THERE ARE millions of people, both in Britain and across the world, who will never have heard of Susan Wood yet who owe her a great debt for promoting the safety of medicines.
At the time a new drug reaches the market the manufacturer's claims for its effectiveness will have been closely scrutinised, and confirmed, by the Department of Health's Medicines Control Agency (MCA) and the Committee on Safety of Medicines (CSM), to which Sue Wood was Principal Assessor from 1988.
Yet despite extensive (and expensive) pre-marketing research any assessment of its safety can only be provisional and it is only during wider use, in routine clinical practice, that its true safety profile can emerge. The MCA and the CSM have a critical responsibility for ensuring that the safety of all marketed medicines is appropriately monitored; and that health professionals are given the necessary information to optimise their use. For the last 13 years of her life this was Sue Wood's world.
She was born Susan Ryan in Swaziland in 1952, and initially studied pharmacology at King's College London, obtaining a first class honours degree in 1973. She immediately went on to St Bartholomew's Hospital Medical College and qualified as a physician in 1977. After gaining further experience in clinical medicine she moved to the Royal Postgraduate Medical School where she undertook research in endocrinology and published extensively in the field.
Then, in 1983, she joined the Medicines Division of the Department of Health as a Senior Medical Officer. Initially she was involved in assessing applications for new drugs, but it was not long before she moved to what was then known as the Adverse Drug Reactions Section. When the Department of Health's Medicines Division was re-established as the MCA in 1988 Wood assumed charge of monitoring the safety of marketed medicines - pharmacovigilance. In 1994 her responsibilities within the agency itself increased further, and she became the first Director of its Post-Licensing Division.
Her first action in assuming responsibility for pharmacovigilance at the MCA was to overhaul procedures for identifying and handling tougher drug safety issues. At this distance in time it seems extraordinary that, in the mid-1980s, reports of adverse drug reactions to the MCA and CSM (which now amount to between 18,000 and 20,000 per year) were maintained on a social security computer in Reading that normally produced Giro cheques; that it was only available for drug safety work on a Thursday afternoon; and that any request for information had to be produced, in writing, several days beforehand.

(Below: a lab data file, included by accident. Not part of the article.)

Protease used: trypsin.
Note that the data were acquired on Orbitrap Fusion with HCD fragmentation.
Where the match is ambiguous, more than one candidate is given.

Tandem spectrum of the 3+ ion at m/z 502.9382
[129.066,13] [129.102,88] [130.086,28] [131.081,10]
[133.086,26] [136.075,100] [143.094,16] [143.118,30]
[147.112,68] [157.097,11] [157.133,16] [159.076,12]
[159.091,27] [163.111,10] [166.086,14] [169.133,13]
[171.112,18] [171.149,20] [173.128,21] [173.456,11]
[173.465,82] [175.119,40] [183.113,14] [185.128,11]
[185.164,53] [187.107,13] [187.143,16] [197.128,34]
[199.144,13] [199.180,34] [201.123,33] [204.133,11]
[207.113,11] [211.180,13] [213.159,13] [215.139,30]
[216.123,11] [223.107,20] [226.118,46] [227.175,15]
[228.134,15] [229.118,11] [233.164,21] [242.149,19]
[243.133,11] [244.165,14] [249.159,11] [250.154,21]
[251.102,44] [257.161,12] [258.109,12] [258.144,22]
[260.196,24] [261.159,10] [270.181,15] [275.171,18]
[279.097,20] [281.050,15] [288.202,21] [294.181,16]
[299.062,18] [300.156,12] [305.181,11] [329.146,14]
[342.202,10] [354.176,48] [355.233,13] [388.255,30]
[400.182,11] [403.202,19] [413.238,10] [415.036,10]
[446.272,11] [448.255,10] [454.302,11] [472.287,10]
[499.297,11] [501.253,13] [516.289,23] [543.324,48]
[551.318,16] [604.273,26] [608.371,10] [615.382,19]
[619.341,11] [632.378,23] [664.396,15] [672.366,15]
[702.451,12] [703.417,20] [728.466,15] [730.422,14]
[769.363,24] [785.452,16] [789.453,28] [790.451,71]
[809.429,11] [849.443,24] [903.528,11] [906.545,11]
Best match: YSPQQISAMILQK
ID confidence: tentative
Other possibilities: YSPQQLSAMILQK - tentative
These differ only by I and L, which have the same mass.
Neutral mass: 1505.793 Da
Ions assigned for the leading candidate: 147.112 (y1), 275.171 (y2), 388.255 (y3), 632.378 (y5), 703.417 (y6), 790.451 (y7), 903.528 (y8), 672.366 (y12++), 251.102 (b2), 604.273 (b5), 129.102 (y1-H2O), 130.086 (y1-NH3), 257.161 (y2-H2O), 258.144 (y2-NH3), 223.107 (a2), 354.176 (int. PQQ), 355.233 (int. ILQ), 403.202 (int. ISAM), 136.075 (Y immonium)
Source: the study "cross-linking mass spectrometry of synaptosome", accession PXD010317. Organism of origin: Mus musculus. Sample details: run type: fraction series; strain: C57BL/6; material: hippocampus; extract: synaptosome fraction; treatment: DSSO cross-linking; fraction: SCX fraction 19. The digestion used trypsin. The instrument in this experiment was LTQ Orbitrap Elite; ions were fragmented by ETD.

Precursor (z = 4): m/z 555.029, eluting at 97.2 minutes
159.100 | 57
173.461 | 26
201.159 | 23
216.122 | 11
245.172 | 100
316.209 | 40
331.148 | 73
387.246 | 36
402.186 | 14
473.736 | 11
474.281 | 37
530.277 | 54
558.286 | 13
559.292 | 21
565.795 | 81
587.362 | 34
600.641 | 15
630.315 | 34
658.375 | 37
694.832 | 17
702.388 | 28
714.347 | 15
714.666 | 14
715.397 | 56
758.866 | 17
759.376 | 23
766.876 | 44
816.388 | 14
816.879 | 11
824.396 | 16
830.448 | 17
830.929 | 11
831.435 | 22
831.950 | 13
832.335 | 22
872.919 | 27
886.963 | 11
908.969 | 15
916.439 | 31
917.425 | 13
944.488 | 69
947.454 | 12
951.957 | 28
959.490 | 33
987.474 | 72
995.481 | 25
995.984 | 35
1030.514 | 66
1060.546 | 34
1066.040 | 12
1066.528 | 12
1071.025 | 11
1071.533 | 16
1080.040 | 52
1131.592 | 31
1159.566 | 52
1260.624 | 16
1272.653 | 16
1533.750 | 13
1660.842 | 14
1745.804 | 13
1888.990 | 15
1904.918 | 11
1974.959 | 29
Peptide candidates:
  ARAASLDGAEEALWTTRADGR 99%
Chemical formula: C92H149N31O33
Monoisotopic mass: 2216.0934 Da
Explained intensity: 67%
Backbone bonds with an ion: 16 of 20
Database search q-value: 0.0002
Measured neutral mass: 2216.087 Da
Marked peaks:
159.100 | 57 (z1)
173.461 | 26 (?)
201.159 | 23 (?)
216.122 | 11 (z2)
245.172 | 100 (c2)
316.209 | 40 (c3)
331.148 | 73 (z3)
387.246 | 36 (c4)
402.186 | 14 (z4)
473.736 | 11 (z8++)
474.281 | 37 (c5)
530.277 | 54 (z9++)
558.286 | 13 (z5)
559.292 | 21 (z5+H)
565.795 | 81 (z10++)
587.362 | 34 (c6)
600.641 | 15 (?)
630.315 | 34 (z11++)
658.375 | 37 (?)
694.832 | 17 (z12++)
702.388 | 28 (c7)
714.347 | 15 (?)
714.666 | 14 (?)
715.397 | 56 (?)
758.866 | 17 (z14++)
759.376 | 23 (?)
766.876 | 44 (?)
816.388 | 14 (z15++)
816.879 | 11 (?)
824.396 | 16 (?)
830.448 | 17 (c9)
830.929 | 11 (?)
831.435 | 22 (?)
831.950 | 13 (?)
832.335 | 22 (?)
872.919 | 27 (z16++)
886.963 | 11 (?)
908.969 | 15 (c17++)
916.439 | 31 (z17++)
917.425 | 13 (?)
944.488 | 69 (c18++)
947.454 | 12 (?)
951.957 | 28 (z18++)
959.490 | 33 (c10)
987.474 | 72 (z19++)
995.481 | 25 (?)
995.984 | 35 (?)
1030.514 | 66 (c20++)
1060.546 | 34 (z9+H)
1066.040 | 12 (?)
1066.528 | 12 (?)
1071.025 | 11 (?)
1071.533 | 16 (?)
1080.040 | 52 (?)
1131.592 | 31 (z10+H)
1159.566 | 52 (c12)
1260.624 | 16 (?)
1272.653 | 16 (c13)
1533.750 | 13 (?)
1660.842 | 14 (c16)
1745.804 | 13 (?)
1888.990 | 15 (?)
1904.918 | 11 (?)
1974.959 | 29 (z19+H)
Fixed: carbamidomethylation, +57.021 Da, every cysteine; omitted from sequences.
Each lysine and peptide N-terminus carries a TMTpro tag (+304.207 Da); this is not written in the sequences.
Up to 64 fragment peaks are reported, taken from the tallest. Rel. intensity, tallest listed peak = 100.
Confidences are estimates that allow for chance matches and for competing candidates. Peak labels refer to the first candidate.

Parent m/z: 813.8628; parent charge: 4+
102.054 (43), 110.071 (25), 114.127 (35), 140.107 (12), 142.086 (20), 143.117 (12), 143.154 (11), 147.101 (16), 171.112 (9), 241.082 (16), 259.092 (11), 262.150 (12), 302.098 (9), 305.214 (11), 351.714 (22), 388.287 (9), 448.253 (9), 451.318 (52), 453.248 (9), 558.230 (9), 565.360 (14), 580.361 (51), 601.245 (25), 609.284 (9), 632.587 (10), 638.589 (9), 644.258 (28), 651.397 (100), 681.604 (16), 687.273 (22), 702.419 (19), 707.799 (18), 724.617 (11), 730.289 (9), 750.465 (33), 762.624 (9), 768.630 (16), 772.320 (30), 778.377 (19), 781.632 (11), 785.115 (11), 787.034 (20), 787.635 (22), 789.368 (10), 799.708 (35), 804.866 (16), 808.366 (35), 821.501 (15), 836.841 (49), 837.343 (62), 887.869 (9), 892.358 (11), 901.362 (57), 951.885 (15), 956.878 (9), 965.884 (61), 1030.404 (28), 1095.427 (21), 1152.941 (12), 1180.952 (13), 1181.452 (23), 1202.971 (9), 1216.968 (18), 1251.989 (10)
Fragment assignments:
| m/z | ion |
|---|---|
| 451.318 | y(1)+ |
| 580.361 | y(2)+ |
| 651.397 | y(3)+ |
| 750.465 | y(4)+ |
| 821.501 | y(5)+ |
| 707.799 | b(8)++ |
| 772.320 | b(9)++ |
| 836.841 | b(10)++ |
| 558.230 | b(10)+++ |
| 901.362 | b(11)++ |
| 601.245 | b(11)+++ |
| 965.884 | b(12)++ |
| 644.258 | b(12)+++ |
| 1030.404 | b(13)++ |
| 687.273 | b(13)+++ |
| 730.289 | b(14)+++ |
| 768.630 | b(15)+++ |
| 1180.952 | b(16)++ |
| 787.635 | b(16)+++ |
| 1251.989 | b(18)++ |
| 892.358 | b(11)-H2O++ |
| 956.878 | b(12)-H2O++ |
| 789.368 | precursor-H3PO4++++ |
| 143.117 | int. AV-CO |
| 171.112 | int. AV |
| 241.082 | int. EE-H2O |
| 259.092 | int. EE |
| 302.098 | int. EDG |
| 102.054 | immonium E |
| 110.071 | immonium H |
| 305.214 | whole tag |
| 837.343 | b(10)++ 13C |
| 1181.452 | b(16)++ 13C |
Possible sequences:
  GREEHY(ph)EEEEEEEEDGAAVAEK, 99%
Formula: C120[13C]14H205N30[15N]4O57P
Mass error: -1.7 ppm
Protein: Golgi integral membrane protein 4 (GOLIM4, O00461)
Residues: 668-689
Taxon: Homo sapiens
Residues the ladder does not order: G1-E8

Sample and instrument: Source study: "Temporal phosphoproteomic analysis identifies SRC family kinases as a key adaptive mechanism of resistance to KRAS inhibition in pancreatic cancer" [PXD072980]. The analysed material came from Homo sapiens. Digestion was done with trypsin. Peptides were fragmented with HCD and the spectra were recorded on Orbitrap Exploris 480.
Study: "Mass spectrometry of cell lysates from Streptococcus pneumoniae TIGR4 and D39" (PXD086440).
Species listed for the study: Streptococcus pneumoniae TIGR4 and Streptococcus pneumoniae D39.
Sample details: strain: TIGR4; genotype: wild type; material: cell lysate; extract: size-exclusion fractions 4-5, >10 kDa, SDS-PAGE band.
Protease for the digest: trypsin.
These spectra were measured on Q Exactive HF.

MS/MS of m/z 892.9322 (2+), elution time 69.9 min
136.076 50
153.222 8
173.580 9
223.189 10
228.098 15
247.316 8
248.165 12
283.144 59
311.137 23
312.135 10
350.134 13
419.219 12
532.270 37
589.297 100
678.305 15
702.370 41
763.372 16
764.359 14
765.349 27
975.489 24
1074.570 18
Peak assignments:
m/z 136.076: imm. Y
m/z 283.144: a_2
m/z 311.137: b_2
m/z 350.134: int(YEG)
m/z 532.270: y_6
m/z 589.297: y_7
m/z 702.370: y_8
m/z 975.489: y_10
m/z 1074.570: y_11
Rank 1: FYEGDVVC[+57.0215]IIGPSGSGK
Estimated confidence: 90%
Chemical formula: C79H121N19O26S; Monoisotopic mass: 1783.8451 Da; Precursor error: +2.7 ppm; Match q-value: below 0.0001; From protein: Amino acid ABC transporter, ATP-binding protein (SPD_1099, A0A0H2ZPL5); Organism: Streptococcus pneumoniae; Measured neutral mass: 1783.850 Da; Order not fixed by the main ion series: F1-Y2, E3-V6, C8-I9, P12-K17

Wood not only realised the hopelessness of such an arrangement, but proceeded to cajole senior officials in the Department of Health and the Treasury to provide the necessary (and substantial) resources for a new, independent facility. She then led the team that put in place the internationally recognised computer system (Adroit) for handling adverse reaction reports.
Not content with that she was then instrumental in developing a radical new medical terminology - Aegis - that enabled clinical information to be reliably recorded in electronic format. This was subsequently made available internationally - as Meddra - and has become accepted world-wide by drug regulatory authorities and the pharmaceutical industry. At the same time Wood recruited an increasing number of highly talented individuals, with a variety of skills, to help in her pursuit of safer medicines. They returned her trust and commitment with a loyalty that was no less than hers.
Wood's influence grew steadily over the years and she forged effective links most notably across Europe and North America. She was an active contributor to the Council for International Organisations of Medical Sciences, the European Pharmacovigilance Research Group, and the International Conference on Harmonisation. With the advent of the new European Union system of drug regulation, in 1995, she became one of the two UK representatives on the Committee for Proprietary Medicinal Products and chaired its Pharmacovigilance Working Party. In this latter capacity her influence on matters relating to drug safety extended right across the EU.
Wood was the supreme public servant. She had a penetrating mind with an eye for both broad strategy and detail. Her energy, vitality, vibrant personality and capacity for work were legendary. She was fiercely loyal to her staff, MCA and the CSM. And as the going got tougher her loyalty got fiercer.
She was intimately involved in all the drug safety issues that have had close media attention over the past 10 years. These (to name but a few) included vaccines, the anti- depressant triazolam (Halcion), hormone replacement therapy, vitamin K (in babies) and oral contraceptives. In dealing with each and all of these her over-riding concerns (as she never stopped reminding us) were for the public health, and the best interests of patients.
Sue Wood drove herself, and those around her, with frightening energy. She loathed loose thinking, pomposity and humbug. Yet at the same time she was extraordinarily generous and kind; nothing was too much trouble; no request was ever ignored or letter unanswered; and no one's professional or personal problems were too insignificant for her attention and sympathy. She is survived by her husband, John, also a physician.
Michael D. Rawlins
Susan Marion Ryan, pharmacologist and physician: born Hlatikulu, Swaziland 20 July 1952; married 1978 John Wood; died Gerrards Cross, Buckinghamshire 30 September 1998.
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